Abstract

The paper examines whether energy use drives economic growth or vice versa in the Indian context during 1970–71 to 2004–05. Utilizing Granger causality test, the study suggests that it is the economic growth that fuels more demand for both crude oil and electricity consumption and it is the only growth of coal consumption that drives economic growth. When influence of different components of energy on major two components of economic growth is investigated with the same causality test, none of the energy components found to be significantly influencing the two components of economic growth viz. private consumption and investment. In contrast, the variance decomposition analysis of Vector Autoregression (VAR) suggests that there could be a bidirectional influence between electricity consumption and economic growth, other results remaining unchanged. Therefore, the study yields mixed and contradictory result compared to the previous studies in the Indian context. However, on the basis of application of two econometric tools, the study with little more conviction suggests for reducing crude oil and natural gas consumption at least in the consumption sectors, which don’t directly contribute to production or add to capital formation of the economy, for achieving higher rate of growth in the economy.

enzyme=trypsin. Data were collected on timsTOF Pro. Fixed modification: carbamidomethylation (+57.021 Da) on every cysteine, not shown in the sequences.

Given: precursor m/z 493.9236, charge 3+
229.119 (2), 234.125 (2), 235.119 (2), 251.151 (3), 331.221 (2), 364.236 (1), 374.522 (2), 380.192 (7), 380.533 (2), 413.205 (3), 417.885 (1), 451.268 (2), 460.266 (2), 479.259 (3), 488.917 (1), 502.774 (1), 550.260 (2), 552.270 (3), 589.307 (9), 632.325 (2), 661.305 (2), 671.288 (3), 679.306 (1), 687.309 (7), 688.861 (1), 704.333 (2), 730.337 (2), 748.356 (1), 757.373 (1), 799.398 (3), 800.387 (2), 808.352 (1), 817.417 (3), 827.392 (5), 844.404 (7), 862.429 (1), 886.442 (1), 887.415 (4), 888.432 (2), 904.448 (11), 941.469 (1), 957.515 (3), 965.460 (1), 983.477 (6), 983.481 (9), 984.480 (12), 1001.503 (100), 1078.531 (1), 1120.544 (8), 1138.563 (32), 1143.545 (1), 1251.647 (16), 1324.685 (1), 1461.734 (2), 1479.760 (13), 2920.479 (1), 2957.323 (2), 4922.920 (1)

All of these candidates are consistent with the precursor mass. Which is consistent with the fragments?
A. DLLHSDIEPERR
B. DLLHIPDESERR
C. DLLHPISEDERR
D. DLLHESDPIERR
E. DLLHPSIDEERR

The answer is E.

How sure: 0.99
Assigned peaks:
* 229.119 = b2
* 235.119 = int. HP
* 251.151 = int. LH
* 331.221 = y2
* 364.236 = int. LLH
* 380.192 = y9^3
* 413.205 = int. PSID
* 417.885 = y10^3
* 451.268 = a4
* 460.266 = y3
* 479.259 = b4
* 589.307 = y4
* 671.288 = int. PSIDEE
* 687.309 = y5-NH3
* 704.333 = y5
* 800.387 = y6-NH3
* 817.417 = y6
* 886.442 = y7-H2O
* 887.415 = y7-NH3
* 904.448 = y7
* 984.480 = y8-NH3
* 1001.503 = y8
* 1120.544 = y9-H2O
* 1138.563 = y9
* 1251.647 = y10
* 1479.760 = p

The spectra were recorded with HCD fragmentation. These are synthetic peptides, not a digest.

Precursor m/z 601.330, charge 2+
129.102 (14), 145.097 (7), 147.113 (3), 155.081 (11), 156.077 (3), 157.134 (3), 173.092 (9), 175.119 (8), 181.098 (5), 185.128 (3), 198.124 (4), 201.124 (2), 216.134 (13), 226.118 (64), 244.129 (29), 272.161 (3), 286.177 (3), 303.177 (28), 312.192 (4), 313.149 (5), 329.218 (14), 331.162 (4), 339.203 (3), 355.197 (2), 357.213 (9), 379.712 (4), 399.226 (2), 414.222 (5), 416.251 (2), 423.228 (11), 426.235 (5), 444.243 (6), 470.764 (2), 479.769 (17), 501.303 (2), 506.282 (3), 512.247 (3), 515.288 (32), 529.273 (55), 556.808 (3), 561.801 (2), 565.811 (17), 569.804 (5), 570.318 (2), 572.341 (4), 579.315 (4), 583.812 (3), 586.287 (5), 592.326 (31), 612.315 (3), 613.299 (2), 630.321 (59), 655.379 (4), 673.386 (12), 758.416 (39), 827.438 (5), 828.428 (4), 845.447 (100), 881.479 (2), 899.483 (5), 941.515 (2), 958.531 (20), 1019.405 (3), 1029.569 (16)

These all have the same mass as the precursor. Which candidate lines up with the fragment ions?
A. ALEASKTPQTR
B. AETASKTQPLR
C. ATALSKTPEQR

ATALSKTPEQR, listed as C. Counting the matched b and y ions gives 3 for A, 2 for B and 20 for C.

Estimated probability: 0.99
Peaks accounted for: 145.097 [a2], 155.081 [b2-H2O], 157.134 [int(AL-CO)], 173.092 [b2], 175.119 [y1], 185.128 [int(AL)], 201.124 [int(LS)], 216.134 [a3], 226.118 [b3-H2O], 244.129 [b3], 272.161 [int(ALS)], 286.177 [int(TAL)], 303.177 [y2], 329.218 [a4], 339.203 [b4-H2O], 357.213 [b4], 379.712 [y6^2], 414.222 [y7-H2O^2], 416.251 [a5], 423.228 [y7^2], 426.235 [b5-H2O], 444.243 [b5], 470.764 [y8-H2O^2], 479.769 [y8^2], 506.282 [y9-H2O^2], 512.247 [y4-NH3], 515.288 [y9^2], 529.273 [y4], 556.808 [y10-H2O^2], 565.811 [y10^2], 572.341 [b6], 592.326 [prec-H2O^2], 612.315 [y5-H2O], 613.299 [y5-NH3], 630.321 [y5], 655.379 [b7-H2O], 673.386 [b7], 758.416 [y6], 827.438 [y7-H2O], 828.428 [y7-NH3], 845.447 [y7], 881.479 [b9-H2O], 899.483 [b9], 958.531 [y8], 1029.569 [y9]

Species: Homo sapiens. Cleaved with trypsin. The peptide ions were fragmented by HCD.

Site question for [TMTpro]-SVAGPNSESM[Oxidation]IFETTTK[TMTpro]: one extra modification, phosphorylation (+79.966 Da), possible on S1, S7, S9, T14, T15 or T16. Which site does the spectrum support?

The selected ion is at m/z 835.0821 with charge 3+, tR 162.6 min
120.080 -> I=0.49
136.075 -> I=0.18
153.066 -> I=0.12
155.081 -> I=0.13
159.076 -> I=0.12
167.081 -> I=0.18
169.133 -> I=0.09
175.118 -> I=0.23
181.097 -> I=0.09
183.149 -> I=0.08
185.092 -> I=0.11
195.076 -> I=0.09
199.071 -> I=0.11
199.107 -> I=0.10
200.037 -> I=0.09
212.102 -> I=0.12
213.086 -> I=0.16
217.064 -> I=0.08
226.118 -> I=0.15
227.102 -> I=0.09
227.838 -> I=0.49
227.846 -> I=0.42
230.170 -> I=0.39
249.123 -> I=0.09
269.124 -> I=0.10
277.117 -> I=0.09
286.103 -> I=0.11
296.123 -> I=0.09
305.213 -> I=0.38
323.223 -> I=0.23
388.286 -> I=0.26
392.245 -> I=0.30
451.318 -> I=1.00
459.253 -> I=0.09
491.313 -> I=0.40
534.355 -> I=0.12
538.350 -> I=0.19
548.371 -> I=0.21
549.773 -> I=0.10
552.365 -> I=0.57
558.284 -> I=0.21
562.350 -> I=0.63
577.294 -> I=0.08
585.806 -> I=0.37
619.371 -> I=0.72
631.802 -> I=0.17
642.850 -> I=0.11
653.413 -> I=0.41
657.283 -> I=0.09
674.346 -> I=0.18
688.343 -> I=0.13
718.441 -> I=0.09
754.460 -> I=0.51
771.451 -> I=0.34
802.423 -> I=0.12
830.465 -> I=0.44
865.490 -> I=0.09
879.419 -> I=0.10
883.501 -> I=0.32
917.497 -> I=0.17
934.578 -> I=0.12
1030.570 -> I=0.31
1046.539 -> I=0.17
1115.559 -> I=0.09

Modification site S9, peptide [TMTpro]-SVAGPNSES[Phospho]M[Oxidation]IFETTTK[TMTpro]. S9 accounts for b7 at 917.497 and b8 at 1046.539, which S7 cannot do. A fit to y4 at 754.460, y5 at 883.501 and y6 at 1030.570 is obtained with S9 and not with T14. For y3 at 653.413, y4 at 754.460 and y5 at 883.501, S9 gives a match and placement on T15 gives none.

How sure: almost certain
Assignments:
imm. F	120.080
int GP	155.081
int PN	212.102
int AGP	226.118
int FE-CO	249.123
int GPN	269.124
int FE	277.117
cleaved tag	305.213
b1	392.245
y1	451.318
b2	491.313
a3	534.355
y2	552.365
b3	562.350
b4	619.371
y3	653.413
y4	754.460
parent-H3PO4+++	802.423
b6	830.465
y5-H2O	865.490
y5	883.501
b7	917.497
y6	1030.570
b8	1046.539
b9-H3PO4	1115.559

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Additional Information

ISSN
1548-2278
Print ISSN
0022-037X
Pages
pp. 249-280
Launched on MUSE
2009-05-07
Open Access
No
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